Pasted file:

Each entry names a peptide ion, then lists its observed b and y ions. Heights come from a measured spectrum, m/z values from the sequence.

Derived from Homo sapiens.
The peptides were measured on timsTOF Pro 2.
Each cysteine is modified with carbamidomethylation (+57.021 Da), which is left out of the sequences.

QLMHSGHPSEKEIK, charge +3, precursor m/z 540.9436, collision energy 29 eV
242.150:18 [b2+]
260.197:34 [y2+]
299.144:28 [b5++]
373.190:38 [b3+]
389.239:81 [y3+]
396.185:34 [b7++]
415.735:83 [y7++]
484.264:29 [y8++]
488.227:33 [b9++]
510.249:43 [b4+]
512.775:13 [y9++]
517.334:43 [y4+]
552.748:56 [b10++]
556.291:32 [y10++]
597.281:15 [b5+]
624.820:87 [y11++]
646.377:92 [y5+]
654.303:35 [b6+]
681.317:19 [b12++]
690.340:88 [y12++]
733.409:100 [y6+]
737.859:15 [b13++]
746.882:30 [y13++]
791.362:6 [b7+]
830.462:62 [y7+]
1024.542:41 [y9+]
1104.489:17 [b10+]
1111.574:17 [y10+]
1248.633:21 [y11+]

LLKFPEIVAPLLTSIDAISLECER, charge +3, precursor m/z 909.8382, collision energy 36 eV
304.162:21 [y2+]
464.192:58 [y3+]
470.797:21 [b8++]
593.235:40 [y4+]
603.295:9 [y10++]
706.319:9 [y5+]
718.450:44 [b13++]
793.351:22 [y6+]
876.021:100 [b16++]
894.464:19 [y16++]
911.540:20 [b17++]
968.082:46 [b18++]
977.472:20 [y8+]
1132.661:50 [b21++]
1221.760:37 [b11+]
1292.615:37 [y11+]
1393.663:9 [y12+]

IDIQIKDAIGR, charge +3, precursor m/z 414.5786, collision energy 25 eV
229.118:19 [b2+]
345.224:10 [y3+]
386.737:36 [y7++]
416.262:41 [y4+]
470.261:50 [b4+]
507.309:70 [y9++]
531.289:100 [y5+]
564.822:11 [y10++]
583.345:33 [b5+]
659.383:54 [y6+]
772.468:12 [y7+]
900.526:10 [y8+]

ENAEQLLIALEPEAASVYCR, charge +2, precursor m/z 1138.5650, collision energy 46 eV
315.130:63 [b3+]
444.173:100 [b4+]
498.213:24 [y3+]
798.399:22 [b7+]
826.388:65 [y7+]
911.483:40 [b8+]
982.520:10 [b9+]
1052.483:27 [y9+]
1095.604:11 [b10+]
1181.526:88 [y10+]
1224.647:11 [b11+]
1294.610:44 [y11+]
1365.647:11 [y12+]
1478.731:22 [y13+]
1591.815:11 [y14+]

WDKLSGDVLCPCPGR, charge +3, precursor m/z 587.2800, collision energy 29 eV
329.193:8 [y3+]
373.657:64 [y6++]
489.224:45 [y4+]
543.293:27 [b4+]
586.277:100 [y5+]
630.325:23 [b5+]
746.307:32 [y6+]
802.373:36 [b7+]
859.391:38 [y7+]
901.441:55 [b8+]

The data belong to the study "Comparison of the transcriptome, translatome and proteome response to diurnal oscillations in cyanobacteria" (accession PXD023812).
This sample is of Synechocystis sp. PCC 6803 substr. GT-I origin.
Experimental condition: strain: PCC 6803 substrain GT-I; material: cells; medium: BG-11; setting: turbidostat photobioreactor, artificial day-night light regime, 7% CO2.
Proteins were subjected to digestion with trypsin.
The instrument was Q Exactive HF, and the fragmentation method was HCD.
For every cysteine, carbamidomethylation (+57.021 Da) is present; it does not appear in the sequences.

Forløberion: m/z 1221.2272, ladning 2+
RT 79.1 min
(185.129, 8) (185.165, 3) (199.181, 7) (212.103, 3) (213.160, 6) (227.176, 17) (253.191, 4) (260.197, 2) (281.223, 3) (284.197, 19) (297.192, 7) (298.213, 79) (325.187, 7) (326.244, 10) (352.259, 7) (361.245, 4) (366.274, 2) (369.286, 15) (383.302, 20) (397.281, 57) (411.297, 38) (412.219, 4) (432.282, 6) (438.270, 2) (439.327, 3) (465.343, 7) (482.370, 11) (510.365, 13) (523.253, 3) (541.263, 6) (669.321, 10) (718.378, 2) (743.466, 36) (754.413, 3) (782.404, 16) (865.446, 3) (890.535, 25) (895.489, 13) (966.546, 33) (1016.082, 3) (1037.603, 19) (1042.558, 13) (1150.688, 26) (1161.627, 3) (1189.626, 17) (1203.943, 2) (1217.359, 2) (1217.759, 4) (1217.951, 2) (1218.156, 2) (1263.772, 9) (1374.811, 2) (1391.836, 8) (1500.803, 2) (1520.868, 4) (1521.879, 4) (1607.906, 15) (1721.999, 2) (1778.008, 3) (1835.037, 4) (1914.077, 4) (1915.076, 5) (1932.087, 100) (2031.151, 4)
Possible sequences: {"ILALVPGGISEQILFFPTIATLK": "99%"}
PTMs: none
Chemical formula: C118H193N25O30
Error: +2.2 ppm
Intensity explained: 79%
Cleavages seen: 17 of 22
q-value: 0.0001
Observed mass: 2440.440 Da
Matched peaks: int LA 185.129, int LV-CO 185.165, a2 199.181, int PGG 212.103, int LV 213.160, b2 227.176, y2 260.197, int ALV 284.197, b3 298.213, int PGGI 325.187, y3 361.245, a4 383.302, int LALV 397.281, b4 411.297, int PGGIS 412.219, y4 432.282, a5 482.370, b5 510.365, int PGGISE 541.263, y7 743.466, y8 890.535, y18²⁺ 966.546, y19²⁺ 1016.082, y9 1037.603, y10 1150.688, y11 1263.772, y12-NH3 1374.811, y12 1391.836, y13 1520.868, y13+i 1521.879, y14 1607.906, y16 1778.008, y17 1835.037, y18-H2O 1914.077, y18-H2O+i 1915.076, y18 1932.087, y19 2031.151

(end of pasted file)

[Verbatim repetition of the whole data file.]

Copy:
Each entry names a peptide ion, then lists its observed b and y ions. Heights come from a measured spectrum, m/z values from the sequence.

Derived from Homo sapiens.
The peptides were measured on timsTOF Pro 2.
Each cysteine is modified with carbamidomethylation (+57.021 Da), which is left out of the sequences.

QLMHSGHPSEKEIK, charge +3, precursor m/z 540.9436, collision energy 29 eV
242.150:18 [b2+]
260.197:34 [y2+]
299.144:28 [b5++]
373.190:38 [b3+]
389.239:81 [y3+]
396.185:34 [b7++]
415.735:83 [y7++]
484.264:29 [y8++]
488.227:33 [b9++]
510.249:43 [b4+]
512.775:13 [y9++]
517.334:43 [y4+]
552.748:56 [b10++]
556.291:32 [y10++]
597.281:15 [b5+]
624.820:87 [y11++]
646.377:92 [y5+]
654.303:35 [b6+]
681.317:19 [b12++]
690.340:88 [y12++]
733.409:100 [y6+]
737.859:15 [b13++]
746.882:30 [y13++]
791.362:6 [b7+]
830.462:62 [y7+]
1024.542:41 [y9+]
1104.489:17 [b10+]
1111.574:17 [y10+]
1248.633:21 [y11+]

LLKFPEIVAPLLTSIDAISLECER, charge +3, precursor m/z 909.8382, collision energy 36 eV
304.162:21 [y2+]
464.192:58 [y3+]
470.797:21 [b8++]
593.235:40 [y4+]
603.295:9 [y10++]
706.319:9 [y5+]
718.450:44 [b13++]
793.351:22 [y6+]
876.021:100 [b16++]
894.464:19 [y16++]
911.540:20 [b17++]
968.082:46 [b18++]
977.472:20 [y8+]
1132.661:50 [b21++]
1221.760:37 [b11+]
1292.615:37 [y11+]
1393.663:9 [y12+]

IDIQIKDAIGR, charge +3, precursor m/z 414.5786, collision energy 25 eV
229.118:19 [b2+]
345.224:10 [y3+]
386.737:36 [y7++]
416.262:41 [y4+]
470.261:50 [b4+]
507.309:70 [y9++]
531.289:100 [y5+]
564.822:11 [y10++]
583.345:33 [b5+]
659.383:54 [y6+]
772.468:12 [y7+]
900.526:10 [y8+]

ENAEQLLIALEPEAASVYCR, charge +2, precursor m/z 1138.5650, collision energy 46 eV
315.130:63 [b3+]
444.173:100 [b4+]
498.213:24 [y3+]
798.399:22 [b7+]
826.388:65 [y7+]
911.483:40 [b8+]
982.520:10 [b9+]
1052.483:27 [y9+]
1095.604:11 [b10+]
1181.526:88 [y10+]
1224.647:11 [b11+]
1294.610:44 [y11+]
1365.647:11 [y12+]
1478.731:22 [y13+]
1591.815:11 [y14+]

WDKLSGDVLCPCPGR, charge +3, precursor m/z 587.2800, collision energy 29 eV
329.193:8 [y3+]
373.657:64 [y6++]
489.224:45 [y4+]
543.293:27 [b4+]
586.277:100 [y5+]
630.325:23 [b5+]
746.307:32 [y6+]
802.373:36 [b7+]
859.391:38 [y7+]
901.441:55 [b8+]

The data belong to the study "Comparison of the transcriptome, translatome and proteome response to diurnal oscillations in cyanobacteria" (accession PXD023812).
This sample is of Synechocystis sp. PCC 6803 substr. GT-I origin.
Experimental condition: strain: PCC 6803 substrain GT-I; material: cells; medium: BG-11; setting: turbidostat photobioreactor, artificial day-night light regime, 7% CO2.
Proteins were subjected to digestion with trypsin.
The instrument was Q Exactive HF, and the fragmentation method was HCD.
For every cysteine, carbamidomethylation (+57.021 Da) is present; it does not appear in the sequences.

Forløberion: m/z 1221.2272, ladning 2+
RT 79.1 min
(185.129, 8) (185.165, 3) (199.181, 7) (212.103, 3) (213.160, 6) (227.176, 17) (253.191, 4) (260.197, 2) (281.223, 3) (284.197, 19) (297.192, 7) (298.213, 79) (325.187, 7) (326.244, 10) (352.259, 7) (361.245, 4) (366.274, 2) (369.286, 15) (383.302, 20) (397.281, 57) (411.297, 38) (412.219, 4) (432.282, 6) (438.270, 2) (439.327, 3) (465.343, 7) (482.370, 11) (510.365, 13) (523.253, 3) (541.263, 6) (669.321, 10) (718.378, 2) (743.466, 36) (754.413, 3) (782.404, 16) (865.446, 3) (890.535, 25) (895.489, 13) (966.546, 33) (1016.082, 3) (1037.603, 19) (1042.558, 13) (1150.688, 26) (1161.627, 3) (1189.626, 17) (1203.943, 2) (1217.359, 2) (1217.759, 4) (1217.951, 2) (1218.156, 2) (1263.772, 9) (1374.811, 2) (1391.836, 8) (1500.803, 2) (1520.868, 4) (1521.879, 4) (1607.906, 15) (1721.999, 2) (1778.008, 3) (1835.037, 4) (1914.077, 4) (1915.076, 5) (1932.087, 100) (2031.151, 4)
Possible sequences: {"ILALVPGGISEQILFFPTIATLK": "99%"}
PTMs: none
Chemical formula: C118H193N25O30
Error: +2.2 ppm
Intensity explained: 79%
Cleavages seen: 17 of 22
q-value: 0.0001
Observed mass: 2440.440 Da
Matched peaks: int LA 185.129, int LV-CO 185.165, a2 199.181, int PGG 212.103, int LV 213.160, b2 227.176, y2 260.197, int ALV 284.197, b3 298.213, int PGGI 325.187, y3 361.245, a4 383.302, int LALV 397.281, b4 411.297, int PGGIS 412.219, y4 432.282, a5 482.370, b5 510.365, int PGGISE 541.263, y7 743.466, y8 890.535, y18²⁺ 966.546, y19²⁺ 1016.082, y9 1037.603, y10 1150.688, y11 1263.772, y12-NH3 1374.811, y12 1391.836, y13 1520.868, y13+i 1521.879, y14 1607.906, y16 1778.008, y17 1835.037, y18-H2O 1914.077, y18-H2O+i 1915.076, y18 1932.087, y19 2031.151